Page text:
Monthly Archive for: ‘September, 2019’

Eugene Onegin

Morgan Smith as Eugene Onegin, Andrew Potter as Prince Gremin. All photos by Barbara Mallon.

From Eugene Onegin’s opening scenes, Tchaikovsky lays bare the Russian soul with plaintiff melodious music. Perhaps vying with Boris Godunov as Russia’s most important opera, it is also the first that Livermore Valley Opera has produced in that language. The company deserves credit for its courage, and though it lacks the resources to mount a fully ornamented production, this attractive realization brings a fresh and valued opera dimension to its audience.

Antonina Chehovska as Tatiana.

Among the challenges this opera brings are finding singers with Russian language capability or the ability to mimic it and an orchestra much larger than the 22 or so that LVO possesses. Also, modern set design calls for each of the several venues to be separately represented, yet, oddly, Tchaikovsky’s stage concept called for no scene changes, embracing visual simplicity. Costumery demands great volume and variety, and large dance numbers require a troupe of competent dancers. But even scaling back these requirements, LVO and Stage Director Candace Evans present the essence of the work in a compelling manner, with a special nod to backlit screen projections that produce an endless variety of visual backdrops. In addition, the heart of any opera is the singing, and this production thrills with wonderfully rendered solos and ensembles.

Kyle van Schoonhoven as Lensky, Sarah Coit as Olga.

Based on one of Russian literature’s most revered works, Pushkin’s novel in verse of the same name, the narrative constitutes a litany of social themes of love, honor, group hierarchy and conventions, and more. By killing Lensky in a dual and rejecting Tatiana’s love, the title character is the main antagonist. Yet Tatiana is often the focus, dominating Act 1 and ultimately playing the flame to Onegin’s moth. Tatiana is performed by Antonina Chehovska, who shimmers vocally and transitions convincingly from the naïve, rustic ingenue to the noble’s wife. Rising to the occasion, she delivers the 13 minute letter scene soliloquy in which she pours her heart out to Onegin on paper, with total command and conviction. In this pivotal piece and highlight of the opera, the motifs and the insistent and incessant chase between flute and winds contribute to a thing of beauty for the ear.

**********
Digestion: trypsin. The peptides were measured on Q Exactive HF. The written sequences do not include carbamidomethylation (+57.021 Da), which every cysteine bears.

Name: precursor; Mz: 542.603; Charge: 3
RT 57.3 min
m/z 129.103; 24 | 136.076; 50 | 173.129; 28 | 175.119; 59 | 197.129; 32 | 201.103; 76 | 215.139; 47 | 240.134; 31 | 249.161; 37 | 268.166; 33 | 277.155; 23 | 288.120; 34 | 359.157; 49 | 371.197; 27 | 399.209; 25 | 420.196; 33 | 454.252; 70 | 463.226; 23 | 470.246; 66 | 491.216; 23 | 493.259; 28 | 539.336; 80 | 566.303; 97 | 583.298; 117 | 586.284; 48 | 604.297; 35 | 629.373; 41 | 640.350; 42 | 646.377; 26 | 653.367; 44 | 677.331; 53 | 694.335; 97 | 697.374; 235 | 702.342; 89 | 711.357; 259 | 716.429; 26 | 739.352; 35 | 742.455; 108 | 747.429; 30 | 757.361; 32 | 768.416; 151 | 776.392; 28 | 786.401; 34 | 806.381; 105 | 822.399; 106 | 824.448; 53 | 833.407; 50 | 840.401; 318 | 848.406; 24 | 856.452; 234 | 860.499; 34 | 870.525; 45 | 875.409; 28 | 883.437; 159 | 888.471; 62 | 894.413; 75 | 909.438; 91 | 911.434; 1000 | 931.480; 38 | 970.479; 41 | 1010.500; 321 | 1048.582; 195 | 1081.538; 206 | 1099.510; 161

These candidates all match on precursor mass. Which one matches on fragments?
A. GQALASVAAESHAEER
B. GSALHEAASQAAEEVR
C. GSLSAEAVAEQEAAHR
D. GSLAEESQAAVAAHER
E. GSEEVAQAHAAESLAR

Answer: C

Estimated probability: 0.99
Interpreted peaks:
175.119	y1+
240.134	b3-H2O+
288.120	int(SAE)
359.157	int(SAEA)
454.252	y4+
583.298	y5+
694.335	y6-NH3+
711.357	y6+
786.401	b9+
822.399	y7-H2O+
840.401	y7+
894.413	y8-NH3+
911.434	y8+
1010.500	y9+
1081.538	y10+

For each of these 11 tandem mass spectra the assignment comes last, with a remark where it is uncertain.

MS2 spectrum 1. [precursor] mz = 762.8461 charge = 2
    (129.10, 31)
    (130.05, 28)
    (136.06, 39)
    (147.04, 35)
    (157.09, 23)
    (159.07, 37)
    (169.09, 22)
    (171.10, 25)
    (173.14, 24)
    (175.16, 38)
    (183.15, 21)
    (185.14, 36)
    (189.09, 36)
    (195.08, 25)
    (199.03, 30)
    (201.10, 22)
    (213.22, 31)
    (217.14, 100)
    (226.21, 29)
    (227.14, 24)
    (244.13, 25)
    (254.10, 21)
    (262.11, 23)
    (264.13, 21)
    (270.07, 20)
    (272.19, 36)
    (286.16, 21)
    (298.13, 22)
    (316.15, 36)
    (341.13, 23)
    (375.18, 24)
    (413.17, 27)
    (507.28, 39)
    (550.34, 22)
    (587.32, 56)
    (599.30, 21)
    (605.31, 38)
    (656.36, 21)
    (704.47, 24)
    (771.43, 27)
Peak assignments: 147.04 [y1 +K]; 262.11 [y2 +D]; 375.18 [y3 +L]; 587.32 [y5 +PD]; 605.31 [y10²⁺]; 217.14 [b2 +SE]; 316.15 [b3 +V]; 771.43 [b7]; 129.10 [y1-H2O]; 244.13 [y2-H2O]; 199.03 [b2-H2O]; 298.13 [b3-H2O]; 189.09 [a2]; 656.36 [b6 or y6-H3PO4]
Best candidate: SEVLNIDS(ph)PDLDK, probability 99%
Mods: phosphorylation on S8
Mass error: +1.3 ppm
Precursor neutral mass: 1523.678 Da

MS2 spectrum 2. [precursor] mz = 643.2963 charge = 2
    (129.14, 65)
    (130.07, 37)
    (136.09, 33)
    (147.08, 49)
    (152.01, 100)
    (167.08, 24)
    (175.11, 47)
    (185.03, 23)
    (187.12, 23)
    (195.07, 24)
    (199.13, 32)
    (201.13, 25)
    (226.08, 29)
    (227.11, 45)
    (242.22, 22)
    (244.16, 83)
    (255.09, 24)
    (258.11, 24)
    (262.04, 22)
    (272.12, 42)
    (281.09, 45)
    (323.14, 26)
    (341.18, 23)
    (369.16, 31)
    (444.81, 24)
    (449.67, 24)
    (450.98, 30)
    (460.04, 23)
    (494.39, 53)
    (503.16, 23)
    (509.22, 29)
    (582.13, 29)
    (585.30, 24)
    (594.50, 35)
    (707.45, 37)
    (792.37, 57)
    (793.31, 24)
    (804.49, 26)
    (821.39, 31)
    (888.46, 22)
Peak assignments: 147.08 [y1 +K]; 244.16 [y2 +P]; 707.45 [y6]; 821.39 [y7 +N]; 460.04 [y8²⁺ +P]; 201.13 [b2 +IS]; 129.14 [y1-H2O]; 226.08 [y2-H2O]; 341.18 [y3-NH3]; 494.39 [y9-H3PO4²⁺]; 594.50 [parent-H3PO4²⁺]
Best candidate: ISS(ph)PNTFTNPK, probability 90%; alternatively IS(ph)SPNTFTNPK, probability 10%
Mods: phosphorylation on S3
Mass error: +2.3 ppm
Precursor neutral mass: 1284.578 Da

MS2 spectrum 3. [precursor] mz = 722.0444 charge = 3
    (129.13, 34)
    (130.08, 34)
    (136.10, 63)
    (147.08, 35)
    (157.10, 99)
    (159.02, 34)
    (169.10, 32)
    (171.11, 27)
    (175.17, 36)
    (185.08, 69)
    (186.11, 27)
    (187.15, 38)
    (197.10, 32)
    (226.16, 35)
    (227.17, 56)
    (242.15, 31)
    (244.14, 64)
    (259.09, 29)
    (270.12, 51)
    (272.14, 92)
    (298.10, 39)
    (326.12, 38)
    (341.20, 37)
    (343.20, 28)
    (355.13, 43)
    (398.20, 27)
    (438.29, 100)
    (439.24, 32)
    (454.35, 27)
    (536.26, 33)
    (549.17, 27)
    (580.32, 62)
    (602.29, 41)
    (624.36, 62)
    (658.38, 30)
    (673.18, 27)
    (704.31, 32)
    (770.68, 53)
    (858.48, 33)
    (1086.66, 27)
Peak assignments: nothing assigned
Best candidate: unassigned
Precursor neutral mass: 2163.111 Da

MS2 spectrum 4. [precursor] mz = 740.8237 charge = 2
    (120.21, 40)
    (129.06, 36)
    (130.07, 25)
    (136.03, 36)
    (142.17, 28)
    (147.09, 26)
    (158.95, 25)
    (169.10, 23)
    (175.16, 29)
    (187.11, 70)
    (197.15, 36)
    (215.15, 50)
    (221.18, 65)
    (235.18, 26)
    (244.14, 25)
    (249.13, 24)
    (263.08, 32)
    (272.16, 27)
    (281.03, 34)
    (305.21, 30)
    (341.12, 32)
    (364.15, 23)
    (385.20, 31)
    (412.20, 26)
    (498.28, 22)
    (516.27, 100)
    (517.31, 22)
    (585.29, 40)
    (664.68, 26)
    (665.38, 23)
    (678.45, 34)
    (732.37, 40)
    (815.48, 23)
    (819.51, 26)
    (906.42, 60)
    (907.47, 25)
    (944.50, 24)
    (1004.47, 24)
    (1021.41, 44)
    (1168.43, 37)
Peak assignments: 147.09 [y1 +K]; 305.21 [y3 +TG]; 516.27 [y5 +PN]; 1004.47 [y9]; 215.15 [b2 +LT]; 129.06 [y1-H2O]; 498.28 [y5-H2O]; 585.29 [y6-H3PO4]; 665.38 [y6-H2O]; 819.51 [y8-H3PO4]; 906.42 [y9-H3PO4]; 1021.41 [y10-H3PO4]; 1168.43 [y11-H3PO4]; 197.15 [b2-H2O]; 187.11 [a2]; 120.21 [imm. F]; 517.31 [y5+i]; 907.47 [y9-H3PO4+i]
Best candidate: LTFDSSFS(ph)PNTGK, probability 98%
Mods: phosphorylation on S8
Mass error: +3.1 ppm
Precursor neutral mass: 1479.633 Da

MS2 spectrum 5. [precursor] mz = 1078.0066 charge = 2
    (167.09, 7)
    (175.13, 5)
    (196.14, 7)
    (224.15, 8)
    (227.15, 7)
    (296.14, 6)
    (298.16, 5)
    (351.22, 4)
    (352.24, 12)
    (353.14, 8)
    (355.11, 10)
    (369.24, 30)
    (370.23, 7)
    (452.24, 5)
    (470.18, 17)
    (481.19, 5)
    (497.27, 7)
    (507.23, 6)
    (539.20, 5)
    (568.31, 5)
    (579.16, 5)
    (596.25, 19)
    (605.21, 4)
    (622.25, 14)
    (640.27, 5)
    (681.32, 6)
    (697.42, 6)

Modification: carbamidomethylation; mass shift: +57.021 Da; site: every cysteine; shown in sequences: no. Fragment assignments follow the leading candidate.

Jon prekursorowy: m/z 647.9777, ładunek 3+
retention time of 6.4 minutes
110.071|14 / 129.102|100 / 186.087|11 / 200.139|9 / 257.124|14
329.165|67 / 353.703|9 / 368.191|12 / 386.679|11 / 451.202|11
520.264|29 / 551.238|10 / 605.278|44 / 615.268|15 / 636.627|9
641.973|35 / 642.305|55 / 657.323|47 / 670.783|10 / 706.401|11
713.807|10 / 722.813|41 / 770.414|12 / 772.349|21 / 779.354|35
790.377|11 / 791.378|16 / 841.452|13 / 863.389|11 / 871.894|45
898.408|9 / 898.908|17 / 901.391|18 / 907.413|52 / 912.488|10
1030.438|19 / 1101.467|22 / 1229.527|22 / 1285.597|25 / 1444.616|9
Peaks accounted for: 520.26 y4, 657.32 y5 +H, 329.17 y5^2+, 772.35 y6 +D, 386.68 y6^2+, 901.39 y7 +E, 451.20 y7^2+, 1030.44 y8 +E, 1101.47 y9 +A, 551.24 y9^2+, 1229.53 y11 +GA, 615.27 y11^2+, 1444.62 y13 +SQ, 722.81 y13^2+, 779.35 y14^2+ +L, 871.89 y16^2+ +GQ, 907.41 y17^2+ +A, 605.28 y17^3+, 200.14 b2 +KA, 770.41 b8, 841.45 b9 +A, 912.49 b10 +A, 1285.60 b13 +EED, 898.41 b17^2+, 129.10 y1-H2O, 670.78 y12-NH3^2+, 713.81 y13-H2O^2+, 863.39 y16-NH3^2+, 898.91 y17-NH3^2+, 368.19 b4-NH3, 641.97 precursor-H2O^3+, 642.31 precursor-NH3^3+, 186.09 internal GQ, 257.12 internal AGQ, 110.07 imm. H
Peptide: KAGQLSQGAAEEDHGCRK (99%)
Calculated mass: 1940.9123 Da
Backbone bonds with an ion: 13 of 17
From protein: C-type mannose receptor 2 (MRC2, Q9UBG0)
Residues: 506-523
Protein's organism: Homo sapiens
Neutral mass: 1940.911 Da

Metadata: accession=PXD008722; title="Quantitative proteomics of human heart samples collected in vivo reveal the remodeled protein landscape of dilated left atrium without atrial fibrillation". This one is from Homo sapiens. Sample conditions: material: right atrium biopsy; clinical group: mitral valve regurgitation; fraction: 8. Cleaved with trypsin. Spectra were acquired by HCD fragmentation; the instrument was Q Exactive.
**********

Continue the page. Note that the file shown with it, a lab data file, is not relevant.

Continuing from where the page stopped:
Onegin represents all that can be despicable in the idle rich. Baritone Morgan Smith captures the arrogant, unempathetic nature of the character to the extent that one wonders why Tatiana would be so taken by him. From his vapid excuses for rejecting Tatiana’s early advances to his uncontrolled infatuation when he later revisits her as a princess, his surliness is profound. Smith’s singing seems to be on pitch, but his voice is somewhat muffled.

Morgan Smith as Eugene Onegin, Andrew Potter as Prince Gremin, Antonina Chehovska as Tatiana.

The star vocalizations belong to Kyle van Schoonhoven as Lensky, who is the suitor to Olga, and whose hot headedness leads to his downfall. Lensky’s aria, before the duel with Onegin, reigns as the second most memorable aria in the opera. Reflective about his life and love for Olga and ominously foreboding, Schoonhoven’s lustrous, heavily tremeloed tenor voice is wonderous.

Other highlights include Andrew Potter’s rich bass in his aria as Prince Gremin. Finally, the most famous music from the opera, delivered adeptly by the Alexander Katsman led orchestra, is the uplifting dance number, the polonaise.

The totality of Tchaikovsky’s musical output is characteristic of the Romantic Era, emotional and replete with lush melody. This opera is no exception. It particularly displays haunting leitmotifs and beautifully turned musical phrases throughout. If anything, they become a bit overused. And while the libretto covers the tragic side of romance, like many other operas, significant moments sometimes occur with inadequate ramping up. Nonetheless, this is one of the essentials of opera, and LVO’s presentation is well worth commuting to the outer suburbs to experience.

Eugene Onegin, composed by Pyotr Tchaikovsky with libretto by the composer having contributions by Konstantin Shilovsky and based on the novel of the same name by Alexander Pushkin, is produced by Livermore Valley Opera and performed at Bankhead Theater, 2400 First Street, Livermore, CA through October 6, 2019.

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